With the finalisation of the sale, an historic agreement between Pittwater Council and the government to create a new state park is confirmed.

Pittwater Mayor Harvey Rose said that six months of bipartisan negotiations between the government and the Council will result in Currawong and other key reserves forming Pittwater State Park.

Mayor Rose hailed the sale of Currawong as ‘a great day for the people of Pittwater and New South Wales.’

Mackerel Beach Reserve which adjoins Currawong, Pittwater Park at Palm Beach and its ferry wharf, Governor Phillip Park at Palm Beach, Barrenjoey Beach, North Palm Beach and McKay Reserve will also become part of the Pittwater State Park.

As part of the agreement, the state government will take control of three Council-owned sites. Mackerel Beach and McKay Reserves will form part of the new Pittwater State Park. A third site at 69A Beaconsfield Street Newport, currently jointly owned by the NSW Government and the Council, will become Crown land.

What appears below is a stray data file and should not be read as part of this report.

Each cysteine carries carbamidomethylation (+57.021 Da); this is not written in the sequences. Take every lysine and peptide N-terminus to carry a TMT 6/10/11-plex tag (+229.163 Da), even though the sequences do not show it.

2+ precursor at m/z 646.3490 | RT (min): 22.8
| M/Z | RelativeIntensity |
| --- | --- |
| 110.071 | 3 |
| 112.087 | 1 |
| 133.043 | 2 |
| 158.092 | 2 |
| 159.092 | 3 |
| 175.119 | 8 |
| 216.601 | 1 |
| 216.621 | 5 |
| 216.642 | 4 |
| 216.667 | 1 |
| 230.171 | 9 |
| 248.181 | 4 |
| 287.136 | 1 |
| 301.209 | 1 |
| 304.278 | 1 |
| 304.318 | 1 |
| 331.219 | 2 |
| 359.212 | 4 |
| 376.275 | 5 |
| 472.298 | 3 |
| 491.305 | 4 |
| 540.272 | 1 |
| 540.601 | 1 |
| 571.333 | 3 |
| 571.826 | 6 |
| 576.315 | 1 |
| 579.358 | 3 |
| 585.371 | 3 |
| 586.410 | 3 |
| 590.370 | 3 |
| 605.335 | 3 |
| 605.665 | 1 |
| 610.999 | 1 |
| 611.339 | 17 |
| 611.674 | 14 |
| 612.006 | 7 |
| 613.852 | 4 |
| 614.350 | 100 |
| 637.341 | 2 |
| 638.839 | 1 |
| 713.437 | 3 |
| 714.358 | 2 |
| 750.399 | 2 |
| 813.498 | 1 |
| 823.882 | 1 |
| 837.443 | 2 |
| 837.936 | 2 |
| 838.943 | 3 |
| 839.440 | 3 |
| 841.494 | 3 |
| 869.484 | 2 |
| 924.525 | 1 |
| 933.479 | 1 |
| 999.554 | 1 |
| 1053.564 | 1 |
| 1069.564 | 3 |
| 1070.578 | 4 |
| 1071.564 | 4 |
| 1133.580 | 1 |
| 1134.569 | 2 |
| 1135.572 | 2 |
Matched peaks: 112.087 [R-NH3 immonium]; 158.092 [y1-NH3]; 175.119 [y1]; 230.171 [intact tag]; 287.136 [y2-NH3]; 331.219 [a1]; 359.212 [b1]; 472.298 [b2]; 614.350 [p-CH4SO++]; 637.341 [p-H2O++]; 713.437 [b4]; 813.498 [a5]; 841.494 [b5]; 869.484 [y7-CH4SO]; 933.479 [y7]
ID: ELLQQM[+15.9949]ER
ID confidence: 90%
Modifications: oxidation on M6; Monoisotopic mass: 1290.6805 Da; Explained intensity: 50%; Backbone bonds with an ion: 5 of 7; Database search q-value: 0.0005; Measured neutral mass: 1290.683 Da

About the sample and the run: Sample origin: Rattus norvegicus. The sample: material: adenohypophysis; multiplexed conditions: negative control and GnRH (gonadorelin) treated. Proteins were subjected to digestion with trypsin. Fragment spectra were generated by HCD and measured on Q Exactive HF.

Mayor Rose paid tribute to NSW Crown Lands for its efforts in concluding the sale. He also acknowledged the contribution of the Friends of Currawong and local member Rob Stokes MP.

“They have consistently kept Currawong in the public eye and led the fight tirelessly against over-development of the site,” he said.

The operation of Pittwater State Park will follow that of similar state parks owned by the Crown across New South Wales through Crown Lands.

State parks provide camping and caravan sites, bungalows and cabins, plus a range of recreational activities such as picnicking, bushwalking, swimming and watersports, cycling and fishing.

Mayor Rose said that the existing conference centre at Currawong, known as the Tuta building, could provide the opportunity for environmental and other types of education at the site.

The Mayor said it would be likely that Pittwater Council will have responsibility for the day-to-day management of the site, while the NSW Government would be the land owner.

The operations of Pittwater State Park will be overseen by a board of trustees, comprising NSW Government and Pittwater Council representatives, representatives from the community and an independent chair.

Mayor Rose said that any future use of Currawong will be determined in close consultation with the community.

“It is envisaged that Currawong will be improved with eco-tourism, recreational, environmental education and heritage benefits for the community.”